Tell me if this sounds familiar. You’re walking around a store or shopping mall, and all you see is the tops of people’s heads as they’re buried in their phones. Many of these people are researching their next purchase. What’s the name of that thing again? Can I get a better price by comparison shopping? Does it come in fuchsia?

Today, the mobile search market (worth $250 million in the U.S. in 2010) represents only 2 percent of the entire search marketing industry. That share will more than triple in the next four years — and it remains to be seen whether the researchers adequately take into consideration the radical innovations occurring in the mobile space. It could be 10 percent or more, for all we know. The first mover’s advantages are crystal clear.

How to target the mobile ROPO audience with search:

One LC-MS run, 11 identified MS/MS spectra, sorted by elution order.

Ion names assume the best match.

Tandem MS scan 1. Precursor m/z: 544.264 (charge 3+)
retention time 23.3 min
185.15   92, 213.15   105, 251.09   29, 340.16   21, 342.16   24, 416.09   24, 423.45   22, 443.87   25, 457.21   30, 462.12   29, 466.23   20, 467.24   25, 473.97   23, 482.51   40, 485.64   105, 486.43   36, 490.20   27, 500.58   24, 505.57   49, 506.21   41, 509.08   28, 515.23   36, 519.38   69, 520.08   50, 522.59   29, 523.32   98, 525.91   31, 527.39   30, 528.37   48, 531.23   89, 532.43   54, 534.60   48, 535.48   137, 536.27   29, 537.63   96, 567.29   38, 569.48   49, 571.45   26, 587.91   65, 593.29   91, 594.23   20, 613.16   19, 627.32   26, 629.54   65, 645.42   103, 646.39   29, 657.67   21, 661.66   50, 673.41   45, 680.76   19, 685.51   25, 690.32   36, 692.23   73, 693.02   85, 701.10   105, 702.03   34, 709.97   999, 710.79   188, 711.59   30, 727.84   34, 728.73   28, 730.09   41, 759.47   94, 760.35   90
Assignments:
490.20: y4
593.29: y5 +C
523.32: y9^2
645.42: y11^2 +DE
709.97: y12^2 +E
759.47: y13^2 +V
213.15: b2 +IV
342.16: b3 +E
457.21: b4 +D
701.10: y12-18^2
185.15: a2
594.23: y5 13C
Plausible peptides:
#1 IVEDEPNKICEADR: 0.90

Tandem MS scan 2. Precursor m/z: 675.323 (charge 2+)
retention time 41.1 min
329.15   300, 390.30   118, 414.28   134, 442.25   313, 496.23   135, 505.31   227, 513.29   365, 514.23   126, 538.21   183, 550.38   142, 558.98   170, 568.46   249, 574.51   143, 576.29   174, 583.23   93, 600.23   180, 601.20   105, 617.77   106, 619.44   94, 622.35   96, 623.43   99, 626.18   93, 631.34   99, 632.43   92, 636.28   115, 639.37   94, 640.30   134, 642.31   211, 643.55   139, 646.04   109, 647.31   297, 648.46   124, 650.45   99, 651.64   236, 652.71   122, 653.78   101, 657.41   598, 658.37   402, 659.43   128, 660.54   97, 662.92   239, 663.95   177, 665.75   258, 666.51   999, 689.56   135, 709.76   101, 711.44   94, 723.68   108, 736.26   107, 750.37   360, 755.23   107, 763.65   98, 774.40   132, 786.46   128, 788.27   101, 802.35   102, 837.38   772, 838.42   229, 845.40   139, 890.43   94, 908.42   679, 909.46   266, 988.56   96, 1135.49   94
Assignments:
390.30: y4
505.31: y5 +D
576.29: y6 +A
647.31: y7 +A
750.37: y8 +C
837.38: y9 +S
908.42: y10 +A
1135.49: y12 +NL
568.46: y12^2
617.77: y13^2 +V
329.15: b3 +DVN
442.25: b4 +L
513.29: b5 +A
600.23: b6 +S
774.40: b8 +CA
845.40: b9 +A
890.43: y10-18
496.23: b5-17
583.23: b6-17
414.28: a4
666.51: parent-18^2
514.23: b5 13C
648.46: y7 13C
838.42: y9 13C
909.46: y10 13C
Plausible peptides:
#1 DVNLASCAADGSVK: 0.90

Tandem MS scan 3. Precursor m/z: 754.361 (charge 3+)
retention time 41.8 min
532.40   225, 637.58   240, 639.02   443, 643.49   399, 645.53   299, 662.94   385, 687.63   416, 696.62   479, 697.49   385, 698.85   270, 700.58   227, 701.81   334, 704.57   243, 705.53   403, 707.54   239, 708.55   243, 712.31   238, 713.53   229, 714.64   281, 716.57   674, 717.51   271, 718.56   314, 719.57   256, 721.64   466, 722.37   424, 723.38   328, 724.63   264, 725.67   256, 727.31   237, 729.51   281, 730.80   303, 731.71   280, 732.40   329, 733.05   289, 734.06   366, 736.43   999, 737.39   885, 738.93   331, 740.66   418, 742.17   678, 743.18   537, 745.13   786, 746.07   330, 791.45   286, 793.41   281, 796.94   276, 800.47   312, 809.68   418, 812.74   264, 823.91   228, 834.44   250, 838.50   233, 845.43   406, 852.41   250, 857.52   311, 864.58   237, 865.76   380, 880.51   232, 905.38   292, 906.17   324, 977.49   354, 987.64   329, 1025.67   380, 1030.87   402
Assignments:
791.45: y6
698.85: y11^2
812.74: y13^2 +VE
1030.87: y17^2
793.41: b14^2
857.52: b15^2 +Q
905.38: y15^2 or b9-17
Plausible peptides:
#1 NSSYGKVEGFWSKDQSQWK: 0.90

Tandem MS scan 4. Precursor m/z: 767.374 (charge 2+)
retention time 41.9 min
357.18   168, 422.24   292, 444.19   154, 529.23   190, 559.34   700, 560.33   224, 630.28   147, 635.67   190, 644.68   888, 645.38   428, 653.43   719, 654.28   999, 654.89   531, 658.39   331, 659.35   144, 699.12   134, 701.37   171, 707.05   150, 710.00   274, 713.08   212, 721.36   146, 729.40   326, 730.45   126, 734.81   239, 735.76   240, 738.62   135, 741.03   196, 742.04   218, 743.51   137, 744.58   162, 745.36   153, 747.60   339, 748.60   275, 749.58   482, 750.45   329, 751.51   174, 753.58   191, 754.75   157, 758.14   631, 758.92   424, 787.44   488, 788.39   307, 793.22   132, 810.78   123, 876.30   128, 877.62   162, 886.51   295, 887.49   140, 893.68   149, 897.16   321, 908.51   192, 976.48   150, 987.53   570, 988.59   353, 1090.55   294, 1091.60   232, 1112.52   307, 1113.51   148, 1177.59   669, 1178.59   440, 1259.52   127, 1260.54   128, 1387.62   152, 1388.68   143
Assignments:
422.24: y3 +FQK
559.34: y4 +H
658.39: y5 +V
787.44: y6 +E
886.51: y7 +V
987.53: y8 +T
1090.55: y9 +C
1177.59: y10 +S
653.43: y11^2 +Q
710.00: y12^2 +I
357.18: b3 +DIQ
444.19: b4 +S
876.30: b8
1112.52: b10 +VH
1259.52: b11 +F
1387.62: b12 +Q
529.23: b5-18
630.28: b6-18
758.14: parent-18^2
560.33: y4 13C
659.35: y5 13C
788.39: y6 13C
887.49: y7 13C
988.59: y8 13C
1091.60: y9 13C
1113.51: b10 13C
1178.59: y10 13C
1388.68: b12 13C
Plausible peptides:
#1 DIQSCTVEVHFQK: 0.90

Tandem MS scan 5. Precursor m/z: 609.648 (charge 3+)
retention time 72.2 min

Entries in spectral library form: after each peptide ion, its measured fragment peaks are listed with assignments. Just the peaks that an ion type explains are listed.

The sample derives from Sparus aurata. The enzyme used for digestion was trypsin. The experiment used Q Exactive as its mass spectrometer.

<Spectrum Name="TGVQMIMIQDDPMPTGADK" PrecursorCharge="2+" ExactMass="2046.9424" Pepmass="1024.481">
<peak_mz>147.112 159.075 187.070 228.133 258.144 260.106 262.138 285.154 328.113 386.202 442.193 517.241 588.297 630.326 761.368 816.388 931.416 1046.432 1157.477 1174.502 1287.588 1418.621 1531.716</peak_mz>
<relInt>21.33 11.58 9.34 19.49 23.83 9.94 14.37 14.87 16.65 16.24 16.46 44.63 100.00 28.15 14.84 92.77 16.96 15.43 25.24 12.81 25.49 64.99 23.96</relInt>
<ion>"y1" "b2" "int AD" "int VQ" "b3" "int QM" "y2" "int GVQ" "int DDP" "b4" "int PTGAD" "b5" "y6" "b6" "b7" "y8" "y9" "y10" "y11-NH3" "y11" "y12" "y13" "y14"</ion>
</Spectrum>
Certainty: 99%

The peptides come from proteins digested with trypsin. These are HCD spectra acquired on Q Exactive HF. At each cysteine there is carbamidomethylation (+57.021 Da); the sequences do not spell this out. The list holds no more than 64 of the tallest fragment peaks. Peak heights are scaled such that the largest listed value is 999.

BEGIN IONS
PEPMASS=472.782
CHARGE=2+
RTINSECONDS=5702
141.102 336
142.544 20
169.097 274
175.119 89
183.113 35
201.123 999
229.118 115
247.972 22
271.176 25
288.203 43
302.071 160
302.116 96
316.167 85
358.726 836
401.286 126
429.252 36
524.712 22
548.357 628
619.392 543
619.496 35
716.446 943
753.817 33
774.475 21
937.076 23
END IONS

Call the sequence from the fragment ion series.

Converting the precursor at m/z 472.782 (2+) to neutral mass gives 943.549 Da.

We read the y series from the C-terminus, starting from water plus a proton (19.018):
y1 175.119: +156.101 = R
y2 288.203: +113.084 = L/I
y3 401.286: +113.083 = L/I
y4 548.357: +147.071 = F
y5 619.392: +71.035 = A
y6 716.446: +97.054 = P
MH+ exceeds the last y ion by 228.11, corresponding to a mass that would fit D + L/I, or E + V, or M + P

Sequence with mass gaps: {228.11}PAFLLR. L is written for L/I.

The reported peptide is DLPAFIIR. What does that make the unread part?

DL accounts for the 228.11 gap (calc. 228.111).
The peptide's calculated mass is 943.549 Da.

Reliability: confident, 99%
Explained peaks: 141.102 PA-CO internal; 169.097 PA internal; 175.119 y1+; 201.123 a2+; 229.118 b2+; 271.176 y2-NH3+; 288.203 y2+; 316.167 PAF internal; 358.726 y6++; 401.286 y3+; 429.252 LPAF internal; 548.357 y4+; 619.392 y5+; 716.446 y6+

• Get into the habit of segmenting all your search campaigns, into mobile vs. non-mobile. It’s not just for budget control; you’ll see differences in searchers’ affinity for keywords and ad creative as well.
  • Aim for granularity with your keywords, right down to the product’s model name and number. These will present uncompetitive, low cost-per-click (CPC) opportunities for visibility. (Tip: Remember how small those mobile keyboards are; you’ll want to add typos to your keyword list as well. I’m a fan of Aaron Wall’s Typo Generator.)